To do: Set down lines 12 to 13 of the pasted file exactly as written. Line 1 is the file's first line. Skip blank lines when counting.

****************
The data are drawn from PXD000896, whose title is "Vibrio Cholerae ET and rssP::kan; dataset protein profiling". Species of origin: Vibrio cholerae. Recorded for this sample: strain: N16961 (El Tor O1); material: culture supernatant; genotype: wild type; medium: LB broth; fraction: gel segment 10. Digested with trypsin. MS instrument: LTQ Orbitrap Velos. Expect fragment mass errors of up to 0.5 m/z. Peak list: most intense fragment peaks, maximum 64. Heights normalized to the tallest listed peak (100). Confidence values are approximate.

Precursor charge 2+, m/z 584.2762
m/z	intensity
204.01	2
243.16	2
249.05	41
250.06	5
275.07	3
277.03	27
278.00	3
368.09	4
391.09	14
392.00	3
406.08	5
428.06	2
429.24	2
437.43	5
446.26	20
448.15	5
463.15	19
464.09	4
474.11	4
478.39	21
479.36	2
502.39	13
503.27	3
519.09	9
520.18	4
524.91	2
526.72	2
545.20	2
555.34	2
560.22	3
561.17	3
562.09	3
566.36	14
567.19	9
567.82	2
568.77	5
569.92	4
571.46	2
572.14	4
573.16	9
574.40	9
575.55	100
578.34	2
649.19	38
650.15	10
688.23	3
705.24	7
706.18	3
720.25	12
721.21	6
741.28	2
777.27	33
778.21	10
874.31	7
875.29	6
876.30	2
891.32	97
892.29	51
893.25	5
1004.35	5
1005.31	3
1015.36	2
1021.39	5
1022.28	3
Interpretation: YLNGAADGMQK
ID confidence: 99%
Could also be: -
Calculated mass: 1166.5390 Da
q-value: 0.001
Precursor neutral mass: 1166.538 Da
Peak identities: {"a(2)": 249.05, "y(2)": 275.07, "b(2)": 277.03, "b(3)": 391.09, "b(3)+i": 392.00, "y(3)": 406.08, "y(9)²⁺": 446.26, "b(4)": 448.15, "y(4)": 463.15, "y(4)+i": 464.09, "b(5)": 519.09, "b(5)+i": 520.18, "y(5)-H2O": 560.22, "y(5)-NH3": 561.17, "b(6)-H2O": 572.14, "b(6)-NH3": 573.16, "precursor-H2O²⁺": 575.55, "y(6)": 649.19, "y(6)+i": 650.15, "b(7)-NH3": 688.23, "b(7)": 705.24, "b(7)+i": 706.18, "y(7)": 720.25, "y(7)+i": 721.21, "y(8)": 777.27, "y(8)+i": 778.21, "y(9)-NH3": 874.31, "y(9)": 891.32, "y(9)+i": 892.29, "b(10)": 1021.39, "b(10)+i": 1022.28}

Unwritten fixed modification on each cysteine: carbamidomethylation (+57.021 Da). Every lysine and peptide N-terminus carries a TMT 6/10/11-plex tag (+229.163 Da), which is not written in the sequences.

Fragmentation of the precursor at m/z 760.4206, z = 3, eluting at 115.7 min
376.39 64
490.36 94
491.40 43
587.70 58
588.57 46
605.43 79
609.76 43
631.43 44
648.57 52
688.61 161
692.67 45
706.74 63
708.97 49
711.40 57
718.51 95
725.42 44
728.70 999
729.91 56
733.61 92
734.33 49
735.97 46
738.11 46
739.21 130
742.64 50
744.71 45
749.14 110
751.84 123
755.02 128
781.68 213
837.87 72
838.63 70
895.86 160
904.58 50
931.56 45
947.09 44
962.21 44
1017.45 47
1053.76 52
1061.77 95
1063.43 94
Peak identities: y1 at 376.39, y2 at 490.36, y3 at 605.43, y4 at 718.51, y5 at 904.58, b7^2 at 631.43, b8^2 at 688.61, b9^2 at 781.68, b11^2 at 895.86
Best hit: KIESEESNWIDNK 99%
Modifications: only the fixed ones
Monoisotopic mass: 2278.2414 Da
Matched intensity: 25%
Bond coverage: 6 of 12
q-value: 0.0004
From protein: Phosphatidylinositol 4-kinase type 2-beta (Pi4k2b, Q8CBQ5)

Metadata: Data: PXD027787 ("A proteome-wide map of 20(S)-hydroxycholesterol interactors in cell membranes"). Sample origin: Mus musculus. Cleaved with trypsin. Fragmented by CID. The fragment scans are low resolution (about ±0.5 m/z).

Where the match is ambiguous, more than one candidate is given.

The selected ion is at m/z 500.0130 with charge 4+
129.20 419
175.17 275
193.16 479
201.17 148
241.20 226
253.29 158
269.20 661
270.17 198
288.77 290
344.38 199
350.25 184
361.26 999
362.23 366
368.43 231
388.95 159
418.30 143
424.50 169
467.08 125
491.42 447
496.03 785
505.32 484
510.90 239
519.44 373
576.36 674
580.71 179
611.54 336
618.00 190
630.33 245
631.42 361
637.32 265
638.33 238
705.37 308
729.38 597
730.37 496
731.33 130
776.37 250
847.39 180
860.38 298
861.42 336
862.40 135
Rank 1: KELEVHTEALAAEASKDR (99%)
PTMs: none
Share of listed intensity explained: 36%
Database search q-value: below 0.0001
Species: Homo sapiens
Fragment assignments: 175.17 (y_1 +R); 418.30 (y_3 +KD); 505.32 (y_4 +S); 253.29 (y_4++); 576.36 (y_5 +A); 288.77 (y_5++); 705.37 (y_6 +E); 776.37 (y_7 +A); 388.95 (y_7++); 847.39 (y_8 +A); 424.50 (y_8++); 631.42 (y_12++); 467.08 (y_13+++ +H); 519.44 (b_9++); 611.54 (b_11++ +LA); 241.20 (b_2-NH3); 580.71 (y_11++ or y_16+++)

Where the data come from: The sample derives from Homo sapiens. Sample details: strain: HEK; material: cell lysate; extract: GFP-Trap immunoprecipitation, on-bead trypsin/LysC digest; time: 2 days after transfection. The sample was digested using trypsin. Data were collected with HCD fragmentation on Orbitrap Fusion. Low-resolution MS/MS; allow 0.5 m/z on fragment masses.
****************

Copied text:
391.09	14
392.00	3